Category Archives: Vital Signs

Vegas Vic Neon Sign Gets Much-Needed Repairs

An iconic Las Vegas neon sign, Vegas Vic, was recently repaired following months of neglect.

The Fremont Street fixture, first erected in 1951, looks better than ever thanks to the efforts of the YESCO sign company. (Before you point it out, we understand “YESCO sign company” is redundant, as YESCO stands for Young Electric Sign Company, so it’s like saying “ATM machine.” We love your freakish attention to detail.)

Here’s a look at Vegas Vic following his rejuvenation surgery!

Vegas Vic Las Vegas

The neon king of smokin’ and cow-pokin’ is back! Speaking of cowpokes, awkward fact: Bestiality was legal in Nevada until 2017.

Vegas Vic made his debut in 1947, first at the Chamber of Commerce building. Shortly thereafter, he began to stand watch over the Pioneer Club.

Vegas Vic neon sign

Don’t be alarmed if you experience southerly moistness after gazing into Vegas Vic’s piercing blue eyes.

The Pioneer Club casino closed in 1995. Now, it’s a gift shop.

In fact, it was the Pioneer gift shop owner, Haim Gabay, who paid to have Vegas Vic repaired. Gabay is the former owner of the Bonanza Gift Shop, touted as the world’s largest gift shop. He sold Bonanza for $50 million in 2016.

Technically, the responsibility for maintaining Vegas Vic falls to the owner(s) of the building, in this case Schiff Enterprises. The owners have apparently been unresponsive to ongoing requests to get Vegas Vic back up to snuff. Duly noted, Schiff Enterprises.

Vegas Vic Fremont Street

When Vegas Vic first went up, he was the biggest neon sign in Nevada.

While the 40-foot-tall Vegas Vic is looking infinitely better than in recent months, he’s not the man he used to be.

Originally, Vegas Vic had a moving arm (it stopped moving in 1991) and featured audio saying, “Howdy Podner,” among other things.

In addition, a portion of Vic’s cowboy hat was trimmed away when the Fremont Street Experience was build in 1995.

Vegas Vic

Look closely and you can see where Vic’s hat was trimmed to accommodate the curve of the Viva Vision video screen.

Worth noting: The red circle in Vic’s pocket is a Durham Tobacco tag hanging from a yellow string. Vic presumably rolled his own.

Vegas Vic’s repair has sparked questions about his counterpart, Vegas Vickie.

Vegas Vickie was taken down in July 2017 (see below), and was recently transported to YESCO for a renovation. Vickie will return to Fremont Street in the new Circa Las Vegas resort in December 2020.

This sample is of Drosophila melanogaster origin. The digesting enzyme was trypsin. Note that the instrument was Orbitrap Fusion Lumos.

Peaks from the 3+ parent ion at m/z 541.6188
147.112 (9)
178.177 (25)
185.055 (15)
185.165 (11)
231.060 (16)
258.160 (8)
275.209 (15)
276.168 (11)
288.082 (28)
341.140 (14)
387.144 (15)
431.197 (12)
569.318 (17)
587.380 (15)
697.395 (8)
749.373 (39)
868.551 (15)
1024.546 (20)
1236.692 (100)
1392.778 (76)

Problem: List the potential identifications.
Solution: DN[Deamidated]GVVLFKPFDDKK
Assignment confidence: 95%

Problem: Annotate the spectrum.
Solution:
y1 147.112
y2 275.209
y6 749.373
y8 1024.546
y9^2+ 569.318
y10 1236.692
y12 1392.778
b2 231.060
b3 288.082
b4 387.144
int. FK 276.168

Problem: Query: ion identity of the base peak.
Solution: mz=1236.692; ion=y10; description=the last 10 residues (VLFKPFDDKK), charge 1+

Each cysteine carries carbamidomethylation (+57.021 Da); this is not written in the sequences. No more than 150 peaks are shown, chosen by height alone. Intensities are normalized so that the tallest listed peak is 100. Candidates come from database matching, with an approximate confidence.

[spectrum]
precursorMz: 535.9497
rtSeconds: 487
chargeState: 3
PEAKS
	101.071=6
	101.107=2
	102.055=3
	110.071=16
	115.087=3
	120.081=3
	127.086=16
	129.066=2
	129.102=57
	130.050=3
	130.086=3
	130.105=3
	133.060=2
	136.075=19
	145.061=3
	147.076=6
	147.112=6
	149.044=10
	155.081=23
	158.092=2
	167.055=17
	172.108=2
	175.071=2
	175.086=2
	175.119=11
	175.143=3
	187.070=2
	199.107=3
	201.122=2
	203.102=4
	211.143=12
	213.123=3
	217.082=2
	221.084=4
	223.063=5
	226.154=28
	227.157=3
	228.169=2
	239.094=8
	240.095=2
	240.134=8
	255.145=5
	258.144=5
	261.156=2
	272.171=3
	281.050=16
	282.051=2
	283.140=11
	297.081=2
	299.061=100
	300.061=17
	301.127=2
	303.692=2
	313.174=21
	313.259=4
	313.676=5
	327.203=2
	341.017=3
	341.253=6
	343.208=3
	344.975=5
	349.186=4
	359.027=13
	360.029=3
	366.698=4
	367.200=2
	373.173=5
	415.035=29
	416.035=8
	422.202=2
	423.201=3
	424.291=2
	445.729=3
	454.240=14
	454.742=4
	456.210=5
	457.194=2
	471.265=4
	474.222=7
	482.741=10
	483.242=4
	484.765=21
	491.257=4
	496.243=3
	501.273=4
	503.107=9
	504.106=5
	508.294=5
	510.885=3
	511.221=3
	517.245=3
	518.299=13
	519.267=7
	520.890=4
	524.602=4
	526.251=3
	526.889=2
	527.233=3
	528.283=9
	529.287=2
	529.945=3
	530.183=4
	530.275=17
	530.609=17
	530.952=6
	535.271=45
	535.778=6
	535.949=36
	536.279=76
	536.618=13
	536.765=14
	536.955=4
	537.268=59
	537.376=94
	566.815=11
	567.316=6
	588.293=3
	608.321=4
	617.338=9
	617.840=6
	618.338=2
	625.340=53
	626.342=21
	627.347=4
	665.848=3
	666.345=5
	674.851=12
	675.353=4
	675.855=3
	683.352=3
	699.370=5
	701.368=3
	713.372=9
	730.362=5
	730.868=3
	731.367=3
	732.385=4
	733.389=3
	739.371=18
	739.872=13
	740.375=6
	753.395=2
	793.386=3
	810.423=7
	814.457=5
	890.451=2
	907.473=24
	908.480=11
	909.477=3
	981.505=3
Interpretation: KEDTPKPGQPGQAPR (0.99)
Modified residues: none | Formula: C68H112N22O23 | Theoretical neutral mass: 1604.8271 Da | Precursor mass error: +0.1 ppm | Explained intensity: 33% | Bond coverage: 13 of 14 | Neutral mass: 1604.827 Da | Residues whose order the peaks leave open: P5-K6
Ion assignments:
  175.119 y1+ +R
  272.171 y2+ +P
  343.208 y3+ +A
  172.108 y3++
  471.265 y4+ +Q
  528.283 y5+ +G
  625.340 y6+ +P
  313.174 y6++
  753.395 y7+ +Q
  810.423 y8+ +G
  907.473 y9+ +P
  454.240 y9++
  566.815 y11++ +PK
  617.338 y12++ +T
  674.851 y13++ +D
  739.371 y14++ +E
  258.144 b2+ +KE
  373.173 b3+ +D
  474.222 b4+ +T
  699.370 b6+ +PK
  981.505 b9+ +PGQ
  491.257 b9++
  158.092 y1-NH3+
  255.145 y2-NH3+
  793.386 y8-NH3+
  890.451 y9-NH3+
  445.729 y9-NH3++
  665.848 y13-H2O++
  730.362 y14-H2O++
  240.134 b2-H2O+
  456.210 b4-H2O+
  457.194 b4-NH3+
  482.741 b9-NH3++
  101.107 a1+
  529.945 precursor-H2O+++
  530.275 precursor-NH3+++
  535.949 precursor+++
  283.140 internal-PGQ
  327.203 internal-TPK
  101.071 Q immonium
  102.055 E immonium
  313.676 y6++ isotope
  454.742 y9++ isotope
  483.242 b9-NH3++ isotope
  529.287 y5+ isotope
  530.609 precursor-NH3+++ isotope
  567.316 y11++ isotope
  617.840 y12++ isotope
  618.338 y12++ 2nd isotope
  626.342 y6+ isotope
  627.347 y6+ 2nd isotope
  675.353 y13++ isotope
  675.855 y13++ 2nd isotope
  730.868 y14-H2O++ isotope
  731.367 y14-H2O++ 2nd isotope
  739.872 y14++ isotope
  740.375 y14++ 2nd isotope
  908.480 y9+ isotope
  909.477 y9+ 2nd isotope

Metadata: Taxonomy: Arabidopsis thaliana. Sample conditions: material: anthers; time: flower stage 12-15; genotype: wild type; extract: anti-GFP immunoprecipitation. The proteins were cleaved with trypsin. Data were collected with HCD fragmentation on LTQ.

Vegas Vickie

Oh, like we were going to miss a chance to share this photo. Do you know this blog at all?

Vegas Vic and Vegas Vickie were married in 1994. We can’t wait to see the pair reunited again following their legal separation.

Big thanks to the entities, governmental and otherwise, who kept the pressure on to get Vegas Vic back to his former glory.

Vegas Vic is an irreplaceable part of Vegas history, like the “Welcome to Fabulous Las Vegas” sign, and it warms our cockles to see him looking so sharp again.

Downtown Las Vegas to Get New Welcome Arch, Probably

The City of Las Vegas recently revealed plans for a welcome arch to greet visitors to downtown.

The announcement of the “Las Vegas Gateway” project has caused a lot of confusion, so please don’t skim this story for a change.

A location for the downtown Las Vegas gateway arch hasn’t been determined yet, but it’ll be fancy.

Downtown Las Vegas gateway arch

Thankfully, Las Vegas drivers are known for their alertness and competency, so no worries about a dazzling welcome arch distracting them. Whatsoever.

The arch rendering was released following a City Council meeting where $60,000 was approved for property rights for the project, but not the arch part. Told you it’s confusing.

Additional confusion has resulted from the fact the artist that did the Las Vegas Gateway rendering took some liberties with the time-space continuum.

Here’s a look at the site in the arch rendering, described as a “work in progress” by those familiar with the project.

Downtown Las Vegas gateway arch

Nice try, renderer.

Officials don’t know where the arch is going, but it won’t go where the artist put it.

The most logical location for the arch is at the symbolic “entrance” to downtown from the Las Vegas Strip, at Sahara Ave. near the Bonanza Gift Shop.

Currently, there’s banner that runs across Las Vegas Blvd. welcoming people downtown.

Downtown Las Vegas welcome banner

Locals refer to this banner as Bruce. You wouldn’t like it when it’s angry.

So, that’s the arch part of the project.

The second component of the project is a display located a few blocks away from the current welcome banner, at the spot where Las Vegas Blvd. and Main Street meet.

This is not, as widely reported, the site of the former “Welcome to Downtown Las Vegas” sign. That sign was demolished by a drunken asshat in July 2016.

Let’s break this down, because the alternative is to have a life.

First, let’s look at the former site of the “Welcome to Downtown Las Vegas sign.” It’s boring, but could end up being where the new arch is installed. It’s at South 4th Street and Las Vegas Boulevard.

Downtown Las Vegas gateway arch

It’s rare when our photos capture so much not much.

Next, let’s look at the second part of the gateway project. It’s an homage to Las Vegas, featuring showgirls, chips, dice and a roulette wheel.

This display is definitely going where South Main Street and Las Vegas Blvd. connect. The address is 1830 S. Las Vegas Boulevard.